Since the late 1850s, the United States has had two major political parties, the Democratic and Republican parties. For most of the first half of this time - from the mid-19th century to the first couple decades of the 20th - the Democrats were generally a right-wing party, espousing racism and small government, while the Republicans had a more leftist platform which strongly supported minorities1 and called for greater regulation.
From the late 1920s through the late 1970s, the two major parties essentially swapped platforms wholesale. At the beginning of the 1930s, in response to the Great Depression, the governing Republican Party disintegrated and the Democratic Party extended itself well to the left under FDR et al, with the Republicans eventually recoalescing in the mid-to-late 1940s as a center-right party opposed to labor unions and communism. Then, in the decade from the late 1960s through the late 1970s (although it was the culmination of a process that had gotten going as far back as the late 1940s), the Republicans swung hard right in order to pick up the racist-Southern-white vote and finally gain enough strength to take down the Democrats' New Deal coalition, and have continued to move further right ever since.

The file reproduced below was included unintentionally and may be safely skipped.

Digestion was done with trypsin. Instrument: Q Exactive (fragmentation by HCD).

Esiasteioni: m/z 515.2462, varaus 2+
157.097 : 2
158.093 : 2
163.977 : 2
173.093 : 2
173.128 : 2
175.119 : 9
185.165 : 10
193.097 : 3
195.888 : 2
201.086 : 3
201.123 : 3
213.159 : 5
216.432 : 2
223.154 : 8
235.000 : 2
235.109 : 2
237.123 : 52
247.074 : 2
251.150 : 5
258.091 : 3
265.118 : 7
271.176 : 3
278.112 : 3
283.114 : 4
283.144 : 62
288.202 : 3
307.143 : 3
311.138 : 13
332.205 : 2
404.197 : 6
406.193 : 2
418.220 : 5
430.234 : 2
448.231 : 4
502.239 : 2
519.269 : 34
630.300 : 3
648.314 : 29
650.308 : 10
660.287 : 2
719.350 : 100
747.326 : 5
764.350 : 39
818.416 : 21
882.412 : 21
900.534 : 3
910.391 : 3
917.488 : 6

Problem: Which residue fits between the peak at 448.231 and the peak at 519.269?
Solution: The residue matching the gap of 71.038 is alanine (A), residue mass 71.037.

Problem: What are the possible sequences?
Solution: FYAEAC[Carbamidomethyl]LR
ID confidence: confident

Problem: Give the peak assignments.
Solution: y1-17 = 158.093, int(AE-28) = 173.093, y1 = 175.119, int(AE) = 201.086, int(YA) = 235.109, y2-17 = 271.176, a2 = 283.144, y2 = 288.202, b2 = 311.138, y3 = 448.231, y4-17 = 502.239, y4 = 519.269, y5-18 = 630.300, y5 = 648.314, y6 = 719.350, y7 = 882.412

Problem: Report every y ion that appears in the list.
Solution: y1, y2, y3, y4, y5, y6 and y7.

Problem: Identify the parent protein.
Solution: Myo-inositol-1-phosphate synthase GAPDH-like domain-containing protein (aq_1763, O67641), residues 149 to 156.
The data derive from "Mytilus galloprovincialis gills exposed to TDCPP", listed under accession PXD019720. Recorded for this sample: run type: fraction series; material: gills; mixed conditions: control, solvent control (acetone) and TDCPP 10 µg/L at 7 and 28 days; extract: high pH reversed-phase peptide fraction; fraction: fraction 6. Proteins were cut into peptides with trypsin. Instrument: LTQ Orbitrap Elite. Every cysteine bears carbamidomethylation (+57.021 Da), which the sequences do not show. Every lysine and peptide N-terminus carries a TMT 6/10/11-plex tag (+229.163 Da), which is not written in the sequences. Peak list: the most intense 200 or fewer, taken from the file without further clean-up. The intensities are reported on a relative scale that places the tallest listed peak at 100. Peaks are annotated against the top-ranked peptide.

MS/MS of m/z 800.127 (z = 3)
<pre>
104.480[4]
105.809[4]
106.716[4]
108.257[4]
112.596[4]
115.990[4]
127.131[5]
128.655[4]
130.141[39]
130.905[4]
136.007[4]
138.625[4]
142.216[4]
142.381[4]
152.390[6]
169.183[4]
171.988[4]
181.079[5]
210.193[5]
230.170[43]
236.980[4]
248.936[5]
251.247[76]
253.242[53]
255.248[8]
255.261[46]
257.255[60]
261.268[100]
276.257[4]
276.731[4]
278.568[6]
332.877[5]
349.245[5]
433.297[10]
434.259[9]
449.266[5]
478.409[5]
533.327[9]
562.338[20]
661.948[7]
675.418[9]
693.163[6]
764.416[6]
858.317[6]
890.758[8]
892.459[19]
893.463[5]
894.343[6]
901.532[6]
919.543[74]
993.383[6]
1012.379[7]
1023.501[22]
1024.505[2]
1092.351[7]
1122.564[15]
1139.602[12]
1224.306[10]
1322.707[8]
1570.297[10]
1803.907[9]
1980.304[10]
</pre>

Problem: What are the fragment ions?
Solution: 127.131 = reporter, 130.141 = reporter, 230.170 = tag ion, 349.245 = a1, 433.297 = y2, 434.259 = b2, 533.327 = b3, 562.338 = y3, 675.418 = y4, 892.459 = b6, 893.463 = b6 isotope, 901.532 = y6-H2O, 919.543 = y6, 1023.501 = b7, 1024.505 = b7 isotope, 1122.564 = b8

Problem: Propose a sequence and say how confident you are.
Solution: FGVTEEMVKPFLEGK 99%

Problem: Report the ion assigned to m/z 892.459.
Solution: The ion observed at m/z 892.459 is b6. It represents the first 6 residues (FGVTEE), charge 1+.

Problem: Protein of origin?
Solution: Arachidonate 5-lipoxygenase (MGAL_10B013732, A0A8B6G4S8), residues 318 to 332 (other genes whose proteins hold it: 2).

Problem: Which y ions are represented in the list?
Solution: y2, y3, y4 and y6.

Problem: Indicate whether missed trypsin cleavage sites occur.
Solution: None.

Nowadays, the platforms of the two main parties are essentially the reverse of what they were a century and a half ago, with the Democrats a center-to-center-left party strongly supporting big government, more regulation, and minority and labor rights, while the Republican Party strongly opposes regulation, unions, and minority rights.
Was the essentially-complete platform swap that occurred between the two major U.S. political parties in the mid-20th century a fluke, or is it common for a country's main political parties to eventually swap platforms if they survive long enough?
1: Aside from Native Americans, of course.